There were, however, several instances of bathers contracting 'swimmer's itch' in 2001. "Swimmer's itch is an annoying but non-dangerous skin condition sometimes caused by swimming in freshwater lakes containing tiny parasites. These parasites normally live inside waterfowl, such as ducks, geese and gulls. Man is not a natural host but becomes involved accidentally. The small parasites are left on the skin when the swimmer leaves the water and they burrow into the skin, probably stimulated by the drying from evaporation. The parasites then die, causing an allergic, itchy rash that get worse for 2-3 days, then gradually goes away. Although irritating, swimmer's itch is not dangerous, and cannot be transmitted from one person to another. Within 5 minutes to an hour after leaving the water, the person may feel a burning and itching, which can occur on any part of the body exposed to the water. Small reddish pimples appear within 12 hours, and the next day these may turn into small blisters. After a week or so, the itching goes away and the blisters begin to heal. In some cases it may take a month for complete healing." -Pierce County Health Department.
There were two beach closures due to high fecal coliform levels during summer 2000. Juanita Beach was closed for a three week period starting July 14, 2000. Crews removed goose feces, employed dogs to chase away geese and utilized pumps to improve water circulation through the swimming area. The beach was re-opened August 4, 2000 after fecal coliform levels dropped. Juanita Beach has had frequent closures in recent years, including a two month closure during the summer of 1998. Large goose populations and lack of water circulaton are the likely causes.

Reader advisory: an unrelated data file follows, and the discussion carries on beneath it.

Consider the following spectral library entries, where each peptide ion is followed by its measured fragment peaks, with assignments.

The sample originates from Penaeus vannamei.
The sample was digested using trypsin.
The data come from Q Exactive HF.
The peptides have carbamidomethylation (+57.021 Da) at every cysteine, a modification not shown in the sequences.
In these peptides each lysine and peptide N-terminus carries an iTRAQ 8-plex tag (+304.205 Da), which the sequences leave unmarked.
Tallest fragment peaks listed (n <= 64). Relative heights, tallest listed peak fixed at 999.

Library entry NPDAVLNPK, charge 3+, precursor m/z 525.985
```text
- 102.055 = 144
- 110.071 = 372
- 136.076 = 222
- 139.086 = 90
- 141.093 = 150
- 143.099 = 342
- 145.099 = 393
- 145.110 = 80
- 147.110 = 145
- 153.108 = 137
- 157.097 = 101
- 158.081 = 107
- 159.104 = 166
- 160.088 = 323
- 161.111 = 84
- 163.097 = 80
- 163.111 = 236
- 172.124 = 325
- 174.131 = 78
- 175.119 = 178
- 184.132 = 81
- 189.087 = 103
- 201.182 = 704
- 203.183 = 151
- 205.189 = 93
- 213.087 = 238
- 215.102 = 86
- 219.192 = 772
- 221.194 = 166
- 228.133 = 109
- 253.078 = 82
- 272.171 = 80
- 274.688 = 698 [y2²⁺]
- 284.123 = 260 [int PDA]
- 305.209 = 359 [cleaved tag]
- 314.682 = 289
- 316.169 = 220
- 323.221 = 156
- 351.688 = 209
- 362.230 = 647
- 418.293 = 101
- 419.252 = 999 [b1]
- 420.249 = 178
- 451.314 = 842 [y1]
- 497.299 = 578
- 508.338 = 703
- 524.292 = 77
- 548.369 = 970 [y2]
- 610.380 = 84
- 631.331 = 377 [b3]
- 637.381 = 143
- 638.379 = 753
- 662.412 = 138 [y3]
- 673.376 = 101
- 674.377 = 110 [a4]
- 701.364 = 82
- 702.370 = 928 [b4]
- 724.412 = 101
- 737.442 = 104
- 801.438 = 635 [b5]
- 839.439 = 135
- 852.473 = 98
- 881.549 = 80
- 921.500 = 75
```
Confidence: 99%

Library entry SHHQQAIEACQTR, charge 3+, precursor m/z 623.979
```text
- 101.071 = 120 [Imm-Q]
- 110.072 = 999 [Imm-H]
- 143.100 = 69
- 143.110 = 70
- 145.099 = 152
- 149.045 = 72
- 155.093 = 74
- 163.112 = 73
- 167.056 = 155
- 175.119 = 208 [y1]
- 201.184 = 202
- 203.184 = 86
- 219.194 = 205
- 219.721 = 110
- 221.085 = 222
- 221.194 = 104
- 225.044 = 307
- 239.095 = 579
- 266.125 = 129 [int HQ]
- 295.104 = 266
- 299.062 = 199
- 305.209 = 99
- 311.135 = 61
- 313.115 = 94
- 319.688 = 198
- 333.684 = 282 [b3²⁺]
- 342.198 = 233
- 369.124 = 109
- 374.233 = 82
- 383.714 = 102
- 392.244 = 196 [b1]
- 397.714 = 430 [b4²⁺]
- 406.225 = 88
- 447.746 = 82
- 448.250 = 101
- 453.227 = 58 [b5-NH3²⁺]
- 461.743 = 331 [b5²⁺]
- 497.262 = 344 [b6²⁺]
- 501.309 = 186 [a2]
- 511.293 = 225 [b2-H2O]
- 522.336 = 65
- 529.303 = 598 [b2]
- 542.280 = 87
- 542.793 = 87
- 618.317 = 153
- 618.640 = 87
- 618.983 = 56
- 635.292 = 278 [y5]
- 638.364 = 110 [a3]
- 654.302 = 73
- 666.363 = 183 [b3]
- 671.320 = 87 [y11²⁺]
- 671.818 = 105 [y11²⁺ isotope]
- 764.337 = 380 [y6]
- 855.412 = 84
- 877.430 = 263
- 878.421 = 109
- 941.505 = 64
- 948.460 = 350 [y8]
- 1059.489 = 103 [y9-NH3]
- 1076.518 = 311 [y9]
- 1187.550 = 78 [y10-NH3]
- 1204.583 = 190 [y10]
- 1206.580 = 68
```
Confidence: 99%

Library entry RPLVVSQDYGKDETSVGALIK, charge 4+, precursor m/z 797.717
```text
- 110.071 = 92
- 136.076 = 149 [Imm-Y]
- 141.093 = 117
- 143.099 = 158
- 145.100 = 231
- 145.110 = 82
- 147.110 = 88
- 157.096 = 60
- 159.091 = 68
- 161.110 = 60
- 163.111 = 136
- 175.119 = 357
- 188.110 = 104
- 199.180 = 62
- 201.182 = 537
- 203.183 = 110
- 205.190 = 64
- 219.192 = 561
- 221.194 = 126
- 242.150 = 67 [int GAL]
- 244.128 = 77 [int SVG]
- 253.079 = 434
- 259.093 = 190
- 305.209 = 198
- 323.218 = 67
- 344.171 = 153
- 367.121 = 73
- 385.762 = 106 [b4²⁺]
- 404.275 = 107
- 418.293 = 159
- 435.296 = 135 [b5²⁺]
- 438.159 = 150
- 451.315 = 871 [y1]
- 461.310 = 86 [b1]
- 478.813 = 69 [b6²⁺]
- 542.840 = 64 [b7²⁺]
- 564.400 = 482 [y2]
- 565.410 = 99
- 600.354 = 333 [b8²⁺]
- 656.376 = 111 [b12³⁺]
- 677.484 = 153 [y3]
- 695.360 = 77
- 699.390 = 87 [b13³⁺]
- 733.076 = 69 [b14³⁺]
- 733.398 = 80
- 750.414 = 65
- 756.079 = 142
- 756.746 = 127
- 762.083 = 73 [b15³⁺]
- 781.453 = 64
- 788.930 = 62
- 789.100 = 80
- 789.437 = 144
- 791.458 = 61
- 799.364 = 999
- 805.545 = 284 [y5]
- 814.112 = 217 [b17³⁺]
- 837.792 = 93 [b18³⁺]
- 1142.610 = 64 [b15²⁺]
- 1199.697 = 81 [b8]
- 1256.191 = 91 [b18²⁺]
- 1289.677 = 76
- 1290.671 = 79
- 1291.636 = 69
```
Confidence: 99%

Madison Park Beach was also closed to swimming during the last week of August, also due to high fecal coliform levels. High fecal coliform levels are unusual for this beach and the episode seems to be an isolated incident. Fecal coliform dropped to background levels without intervention.
At the request of the King County Department of Parks and Recreation, the swimming beach areas of lakes Fivemile, Pine, and Wilderness were sampled by the King County Department of Natural Resources for bacteria levels beginning June 17, 1998. On June 20, 1998, the Parks Department and the Seattle-King County Department of Public Health closed Pine Lake's swimming beach because of high fecal coliform bacteria levels. Monitoring of the swimming beach water quality at the three lakes has continued on a regular basis.
Pine Lake was reopened on July 24, 1998 after bacteria levels dropped to an acceptable level. Waterfowl fecal matter is believed to be the primary source of the high counts based on shoreline survey results and the large waterfowl presence at the park. Following is a table of the collected data.